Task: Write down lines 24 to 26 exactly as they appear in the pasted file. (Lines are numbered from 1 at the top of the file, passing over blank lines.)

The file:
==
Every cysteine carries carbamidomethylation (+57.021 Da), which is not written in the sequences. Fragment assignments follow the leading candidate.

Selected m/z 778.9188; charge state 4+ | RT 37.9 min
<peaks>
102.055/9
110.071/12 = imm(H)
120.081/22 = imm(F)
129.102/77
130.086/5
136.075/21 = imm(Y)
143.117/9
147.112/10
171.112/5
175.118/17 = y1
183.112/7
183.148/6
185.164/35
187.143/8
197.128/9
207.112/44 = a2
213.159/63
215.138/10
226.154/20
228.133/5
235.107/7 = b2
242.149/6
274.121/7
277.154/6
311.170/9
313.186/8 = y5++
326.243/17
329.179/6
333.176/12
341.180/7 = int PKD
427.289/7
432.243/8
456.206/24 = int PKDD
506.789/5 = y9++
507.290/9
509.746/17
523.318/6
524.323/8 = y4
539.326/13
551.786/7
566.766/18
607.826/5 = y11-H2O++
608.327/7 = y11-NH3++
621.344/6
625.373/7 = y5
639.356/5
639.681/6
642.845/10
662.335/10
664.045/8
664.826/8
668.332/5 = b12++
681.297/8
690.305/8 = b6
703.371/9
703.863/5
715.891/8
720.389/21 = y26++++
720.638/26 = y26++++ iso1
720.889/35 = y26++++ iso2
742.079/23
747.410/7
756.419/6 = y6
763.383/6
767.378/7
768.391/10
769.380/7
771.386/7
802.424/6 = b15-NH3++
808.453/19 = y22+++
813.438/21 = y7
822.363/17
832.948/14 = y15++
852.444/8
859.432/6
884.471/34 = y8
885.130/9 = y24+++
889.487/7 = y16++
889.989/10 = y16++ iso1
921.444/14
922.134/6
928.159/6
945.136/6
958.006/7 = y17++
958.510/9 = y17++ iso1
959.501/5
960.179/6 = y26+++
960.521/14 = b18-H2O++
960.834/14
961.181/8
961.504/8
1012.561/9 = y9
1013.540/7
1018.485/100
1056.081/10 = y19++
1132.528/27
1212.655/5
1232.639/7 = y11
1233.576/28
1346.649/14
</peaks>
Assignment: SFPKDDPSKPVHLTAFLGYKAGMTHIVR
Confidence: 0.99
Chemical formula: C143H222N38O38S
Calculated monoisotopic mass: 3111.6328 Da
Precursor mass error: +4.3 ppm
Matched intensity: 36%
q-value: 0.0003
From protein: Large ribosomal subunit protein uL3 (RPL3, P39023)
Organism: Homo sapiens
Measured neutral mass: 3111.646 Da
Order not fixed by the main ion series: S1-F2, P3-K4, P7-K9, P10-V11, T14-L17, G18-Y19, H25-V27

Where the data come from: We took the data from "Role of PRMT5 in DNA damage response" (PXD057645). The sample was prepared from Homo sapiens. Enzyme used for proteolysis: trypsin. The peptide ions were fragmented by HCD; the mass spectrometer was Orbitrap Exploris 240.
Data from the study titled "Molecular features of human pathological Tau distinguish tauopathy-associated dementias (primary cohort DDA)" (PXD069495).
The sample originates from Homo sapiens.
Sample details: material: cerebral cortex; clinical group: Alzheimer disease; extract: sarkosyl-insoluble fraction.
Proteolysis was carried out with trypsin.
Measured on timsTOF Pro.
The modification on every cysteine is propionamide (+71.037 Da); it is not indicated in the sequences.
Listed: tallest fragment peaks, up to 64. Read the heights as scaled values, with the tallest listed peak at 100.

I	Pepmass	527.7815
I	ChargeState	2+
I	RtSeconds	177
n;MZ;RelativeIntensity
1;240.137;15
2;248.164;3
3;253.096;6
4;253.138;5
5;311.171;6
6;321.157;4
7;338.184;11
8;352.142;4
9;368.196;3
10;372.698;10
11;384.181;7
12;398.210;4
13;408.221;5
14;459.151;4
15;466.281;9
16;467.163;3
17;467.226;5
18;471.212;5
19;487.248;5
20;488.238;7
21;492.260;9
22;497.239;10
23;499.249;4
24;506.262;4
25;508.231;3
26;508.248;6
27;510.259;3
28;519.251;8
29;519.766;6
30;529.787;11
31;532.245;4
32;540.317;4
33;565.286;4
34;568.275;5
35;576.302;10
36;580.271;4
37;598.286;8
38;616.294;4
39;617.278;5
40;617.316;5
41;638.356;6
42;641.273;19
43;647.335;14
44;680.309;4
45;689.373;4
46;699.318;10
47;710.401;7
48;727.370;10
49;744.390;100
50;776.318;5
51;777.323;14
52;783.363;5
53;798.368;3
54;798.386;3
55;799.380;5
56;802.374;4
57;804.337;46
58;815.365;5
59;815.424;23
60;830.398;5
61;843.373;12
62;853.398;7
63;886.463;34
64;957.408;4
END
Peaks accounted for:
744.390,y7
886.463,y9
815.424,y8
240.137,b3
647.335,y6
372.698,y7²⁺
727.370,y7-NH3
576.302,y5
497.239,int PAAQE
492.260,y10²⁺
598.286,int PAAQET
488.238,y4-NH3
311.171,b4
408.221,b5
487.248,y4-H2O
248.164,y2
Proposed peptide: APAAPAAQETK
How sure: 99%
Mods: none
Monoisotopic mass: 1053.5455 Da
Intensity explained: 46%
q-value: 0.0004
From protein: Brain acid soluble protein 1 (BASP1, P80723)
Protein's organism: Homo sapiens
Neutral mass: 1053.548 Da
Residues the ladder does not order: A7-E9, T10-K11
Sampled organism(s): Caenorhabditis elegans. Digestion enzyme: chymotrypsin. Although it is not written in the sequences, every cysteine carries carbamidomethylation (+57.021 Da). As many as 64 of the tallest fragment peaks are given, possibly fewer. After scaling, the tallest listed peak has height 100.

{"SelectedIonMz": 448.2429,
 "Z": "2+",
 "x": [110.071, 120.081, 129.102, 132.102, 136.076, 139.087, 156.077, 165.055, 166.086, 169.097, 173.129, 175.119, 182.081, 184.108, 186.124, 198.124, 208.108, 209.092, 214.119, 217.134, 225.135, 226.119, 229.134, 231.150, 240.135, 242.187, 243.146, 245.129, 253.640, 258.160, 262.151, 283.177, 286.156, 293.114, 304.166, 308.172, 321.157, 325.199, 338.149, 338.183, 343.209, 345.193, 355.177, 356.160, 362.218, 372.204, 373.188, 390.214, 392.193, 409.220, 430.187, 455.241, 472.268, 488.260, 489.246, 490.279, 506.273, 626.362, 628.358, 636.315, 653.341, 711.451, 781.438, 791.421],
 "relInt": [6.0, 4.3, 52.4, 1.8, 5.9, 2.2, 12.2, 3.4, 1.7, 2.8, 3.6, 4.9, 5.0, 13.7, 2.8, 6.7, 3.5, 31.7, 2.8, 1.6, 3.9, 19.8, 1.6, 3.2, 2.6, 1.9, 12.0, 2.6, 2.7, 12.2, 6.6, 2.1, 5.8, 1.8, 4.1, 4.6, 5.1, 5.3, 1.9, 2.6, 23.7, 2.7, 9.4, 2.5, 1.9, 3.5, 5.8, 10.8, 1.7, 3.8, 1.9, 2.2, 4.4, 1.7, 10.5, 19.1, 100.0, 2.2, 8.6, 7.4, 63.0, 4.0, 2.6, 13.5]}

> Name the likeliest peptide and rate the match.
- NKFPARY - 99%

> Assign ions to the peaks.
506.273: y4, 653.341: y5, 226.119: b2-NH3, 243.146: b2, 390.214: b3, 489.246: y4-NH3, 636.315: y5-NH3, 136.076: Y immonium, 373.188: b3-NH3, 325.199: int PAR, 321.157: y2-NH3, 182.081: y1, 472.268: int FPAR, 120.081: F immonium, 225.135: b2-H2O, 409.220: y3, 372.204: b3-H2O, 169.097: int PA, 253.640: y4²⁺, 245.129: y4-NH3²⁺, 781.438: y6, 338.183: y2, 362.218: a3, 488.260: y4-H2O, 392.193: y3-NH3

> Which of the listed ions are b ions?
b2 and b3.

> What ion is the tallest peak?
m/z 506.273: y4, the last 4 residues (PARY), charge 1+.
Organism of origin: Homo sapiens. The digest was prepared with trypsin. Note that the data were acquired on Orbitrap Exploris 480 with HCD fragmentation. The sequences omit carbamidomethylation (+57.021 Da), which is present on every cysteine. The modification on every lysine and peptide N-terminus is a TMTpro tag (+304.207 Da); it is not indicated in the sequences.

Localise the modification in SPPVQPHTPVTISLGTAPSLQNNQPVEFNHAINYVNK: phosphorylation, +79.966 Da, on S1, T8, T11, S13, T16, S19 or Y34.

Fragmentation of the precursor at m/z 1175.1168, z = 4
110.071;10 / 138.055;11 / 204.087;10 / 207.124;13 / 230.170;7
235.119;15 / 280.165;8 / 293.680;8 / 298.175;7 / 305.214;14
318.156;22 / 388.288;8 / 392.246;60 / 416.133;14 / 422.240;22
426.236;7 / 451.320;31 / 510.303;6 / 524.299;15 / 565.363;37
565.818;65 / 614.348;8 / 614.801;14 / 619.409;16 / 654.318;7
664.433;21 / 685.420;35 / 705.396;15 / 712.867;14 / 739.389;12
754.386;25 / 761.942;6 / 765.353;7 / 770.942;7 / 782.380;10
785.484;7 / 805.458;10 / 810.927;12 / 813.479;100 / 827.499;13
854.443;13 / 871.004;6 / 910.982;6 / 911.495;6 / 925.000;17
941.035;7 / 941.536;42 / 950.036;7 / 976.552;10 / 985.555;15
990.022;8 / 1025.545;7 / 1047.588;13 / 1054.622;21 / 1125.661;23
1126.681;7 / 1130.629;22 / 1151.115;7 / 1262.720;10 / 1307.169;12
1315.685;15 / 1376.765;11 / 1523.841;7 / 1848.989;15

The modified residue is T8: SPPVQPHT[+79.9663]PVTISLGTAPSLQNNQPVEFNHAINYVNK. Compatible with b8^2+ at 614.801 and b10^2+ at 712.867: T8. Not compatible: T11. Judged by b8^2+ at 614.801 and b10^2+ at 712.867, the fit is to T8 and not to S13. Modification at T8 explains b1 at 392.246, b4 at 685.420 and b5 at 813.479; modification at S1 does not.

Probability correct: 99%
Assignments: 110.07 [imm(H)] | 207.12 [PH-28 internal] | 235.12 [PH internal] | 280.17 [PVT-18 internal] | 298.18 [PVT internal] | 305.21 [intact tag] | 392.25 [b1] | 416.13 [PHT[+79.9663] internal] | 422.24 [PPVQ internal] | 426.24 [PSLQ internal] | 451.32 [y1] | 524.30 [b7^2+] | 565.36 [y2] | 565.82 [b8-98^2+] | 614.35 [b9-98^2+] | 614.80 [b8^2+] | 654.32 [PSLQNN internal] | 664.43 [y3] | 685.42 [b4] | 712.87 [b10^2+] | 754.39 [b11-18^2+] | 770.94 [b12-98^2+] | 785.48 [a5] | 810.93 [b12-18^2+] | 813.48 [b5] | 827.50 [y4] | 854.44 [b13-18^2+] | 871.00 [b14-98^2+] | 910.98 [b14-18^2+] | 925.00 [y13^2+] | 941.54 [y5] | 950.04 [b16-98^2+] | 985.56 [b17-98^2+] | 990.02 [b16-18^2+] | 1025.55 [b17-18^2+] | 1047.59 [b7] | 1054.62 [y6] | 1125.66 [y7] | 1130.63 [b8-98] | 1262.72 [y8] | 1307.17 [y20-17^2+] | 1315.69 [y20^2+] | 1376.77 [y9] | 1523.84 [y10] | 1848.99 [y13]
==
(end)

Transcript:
235.107/7 = b2
242.149/6
274.121/7